• Lisbon has Family Appeal

    by  • October 10, 2013 • Children, City Breaks, Food & Drink, Lisbon

    The weather is getting colder and the thoughts of many families are likely to be turning to the fast approaching half term holiday.  Some will be trying to get away for a change of scene, perhaps to spend a few days in a European city.  However, unless they booked their flight seats many weeks ago most parents will find they are out of luck if they are expecting to find any cheap deals available.  Prices for cities such as Rome and Barcelona are now bordering on the ridiculous for this very busy week, but if they search around, they still might find they can get away to some European cities without breaking the bank completely.

    A city break to Lisbon at the end of October is certainly worth considering as there is much in the city to interest families, particularly if the children are of senior school age.  Temperatures are still likely to be very pleasant, making sightseeing an enjoyable experience even with children in tow!



    Children and adults alike will love the century-old wooden trams and iron funiculars that still lurch and rumble their way among the seven steep hills over which this city lies. You can buy a pass for the trams or better still a Lisbon Card which includes tram and rail travel and entry to certain museums and attractions and a discounted entry price for others.  You can take a thirty minute train ride out to a resort such as Cascais on the Atlantic coast and spend a day enjoying the long stretches of golden sand, rocky outcrops and secluded coves which characterise this stretch of coast.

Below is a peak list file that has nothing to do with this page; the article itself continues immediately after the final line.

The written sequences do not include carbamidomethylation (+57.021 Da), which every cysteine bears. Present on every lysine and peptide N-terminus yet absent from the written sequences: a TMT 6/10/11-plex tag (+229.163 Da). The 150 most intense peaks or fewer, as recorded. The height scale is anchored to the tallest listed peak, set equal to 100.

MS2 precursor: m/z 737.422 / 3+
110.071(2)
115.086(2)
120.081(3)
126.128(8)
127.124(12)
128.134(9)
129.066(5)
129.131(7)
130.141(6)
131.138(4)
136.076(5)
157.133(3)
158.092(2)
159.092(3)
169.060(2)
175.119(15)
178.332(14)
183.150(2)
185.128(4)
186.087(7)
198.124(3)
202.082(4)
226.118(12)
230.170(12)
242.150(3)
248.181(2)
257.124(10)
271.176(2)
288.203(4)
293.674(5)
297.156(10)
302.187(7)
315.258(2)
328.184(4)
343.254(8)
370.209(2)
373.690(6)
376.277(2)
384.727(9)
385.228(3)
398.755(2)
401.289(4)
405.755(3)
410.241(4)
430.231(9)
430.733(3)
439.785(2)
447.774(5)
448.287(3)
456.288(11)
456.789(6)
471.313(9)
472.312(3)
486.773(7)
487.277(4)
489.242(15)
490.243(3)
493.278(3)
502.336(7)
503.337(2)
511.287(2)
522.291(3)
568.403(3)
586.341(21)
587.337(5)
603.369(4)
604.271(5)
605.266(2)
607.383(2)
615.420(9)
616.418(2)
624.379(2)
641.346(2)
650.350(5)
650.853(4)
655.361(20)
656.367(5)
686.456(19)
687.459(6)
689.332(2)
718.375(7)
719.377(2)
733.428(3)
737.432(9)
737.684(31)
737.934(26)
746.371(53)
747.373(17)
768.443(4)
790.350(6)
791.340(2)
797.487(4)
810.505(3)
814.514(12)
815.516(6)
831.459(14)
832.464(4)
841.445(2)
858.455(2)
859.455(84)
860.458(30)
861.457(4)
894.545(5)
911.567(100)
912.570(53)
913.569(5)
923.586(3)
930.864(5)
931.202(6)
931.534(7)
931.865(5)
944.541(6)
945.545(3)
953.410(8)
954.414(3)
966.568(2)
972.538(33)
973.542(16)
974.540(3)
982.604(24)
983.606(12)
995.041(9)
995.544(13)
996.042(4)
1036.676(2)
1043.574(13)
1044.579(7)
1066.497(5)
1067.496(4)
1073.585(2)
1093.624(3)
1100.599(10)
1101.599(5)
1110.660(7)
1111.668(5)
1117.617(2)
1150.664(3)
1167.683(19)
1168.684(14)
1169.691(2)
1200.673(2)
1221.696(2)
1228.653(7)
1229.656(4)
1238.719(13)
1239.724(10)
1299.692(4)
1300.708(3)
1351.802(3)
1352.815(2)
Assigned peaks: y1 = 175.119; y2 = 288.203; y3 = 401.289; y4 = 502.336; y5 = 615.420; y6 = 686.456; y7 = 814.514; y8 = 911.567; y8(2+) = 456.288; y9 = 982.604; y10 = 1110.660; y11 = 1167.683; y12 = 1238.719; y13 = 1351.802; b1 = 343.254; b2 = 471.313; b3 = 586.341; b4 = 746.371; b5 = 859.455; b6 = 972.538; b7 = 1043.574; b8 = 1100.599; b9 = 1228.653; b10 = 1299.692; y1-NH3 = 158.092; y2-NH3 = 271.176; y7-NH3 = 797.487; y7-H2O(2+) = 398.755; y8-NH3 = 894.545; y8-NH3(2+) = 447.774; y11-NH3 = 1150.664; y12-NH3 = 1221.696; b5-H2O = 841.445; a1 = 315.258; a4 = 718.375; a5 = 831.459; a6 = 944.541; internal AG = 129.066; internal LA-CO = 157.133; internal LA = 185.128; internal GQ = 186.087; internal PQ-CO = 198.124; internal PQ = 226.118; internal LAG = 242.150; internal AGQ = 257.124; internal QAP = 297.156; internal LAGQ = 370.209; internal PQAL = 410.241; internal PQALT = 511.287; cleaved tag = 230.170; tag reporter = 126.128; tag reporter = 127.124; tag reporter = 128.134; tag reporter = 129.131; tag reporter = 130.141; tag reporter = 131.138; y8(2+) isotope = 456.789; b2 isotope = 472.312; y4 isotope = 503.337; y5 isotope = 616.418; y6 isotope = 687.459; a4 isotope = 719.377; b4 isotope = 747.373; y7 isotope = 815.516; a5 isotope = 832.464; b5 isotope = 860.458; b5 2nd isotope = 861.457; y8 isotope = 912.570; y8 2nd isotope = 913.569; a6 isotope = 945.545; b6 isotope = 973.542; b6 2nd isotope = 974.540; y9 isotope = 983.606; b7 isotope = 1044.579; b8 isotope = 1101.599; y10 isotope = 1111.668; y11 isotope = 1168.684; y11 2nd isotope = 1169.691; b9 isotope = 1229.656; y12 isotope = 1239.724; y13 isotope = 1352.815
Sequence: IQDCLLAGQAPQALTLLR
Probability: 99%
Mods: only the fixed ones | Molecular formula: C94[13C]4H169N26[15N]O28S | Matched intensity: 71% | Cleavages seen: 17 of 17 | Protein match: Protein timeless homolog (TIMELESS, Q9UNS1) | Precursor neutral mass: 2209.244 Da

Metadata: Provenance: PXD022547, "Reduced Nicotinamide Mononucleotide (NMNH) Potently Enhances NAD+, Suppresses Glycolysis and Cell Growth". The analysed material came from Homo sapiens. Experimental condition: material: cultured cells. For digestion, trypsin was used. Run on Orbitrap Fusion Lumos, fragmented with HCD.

Few children can resist a castle, and you can head up one of Lisbon’s loftiest hills to the Moorish Alfama neighbour­hood, from where the Arabic-cum-medieval castle looms over the terracotta rooftops of the city below.

    A museum which will appeal to all the family is the Lisboa Story Centre  at Terreiro do Paço   in the heart of the city.  This interpretation centre focuses on the city’s history, where you’ll find yourself immersed in 20 centuries of historical events, tragedies and revolutions through an audio-sensorial experience. The most dramatic experience comes with a film about the great earthquake of 1755. After the earthquake the city was largely rebuilt following the plans of the Prime Minister the Marquess of Pombal.

    A short tram ride from the city centre is Belém.  At the imperial Belém waterfront, Portugal’s “Age of Discoveries” is celebrated in the form of the lavish Jerónimos Monastery and dazzling river-facing statues.  The fascinating MaritimeMuseum, also in Belém, is one of the most important in Europe, telling the story of Portugal’s domination of the seas over many centuries.  Before leaving Belém it’s worth stopping to buy a pastel de nata, a delicious egg custard tart.  It is believed that pastéis de nata were created before the 18th century by Catholic monks at the Jerónimos Monastery in Belém.  You can buy the tarts to take away or eat in at the café, Pastéis de Belém, a few hundred yards from the monastery.  This café was reputedly the first place to sell the tarts after the Jerónimos monastery.  The tarts are supposedly the best in Lisbon and only 3 or 4 people in the family-run business are privy to the recipe.

    Less well known than many cities,  Lisbon is nevertheless well worth considering for a short family break.  I’ll look at another city which might appeal to families in my next blog.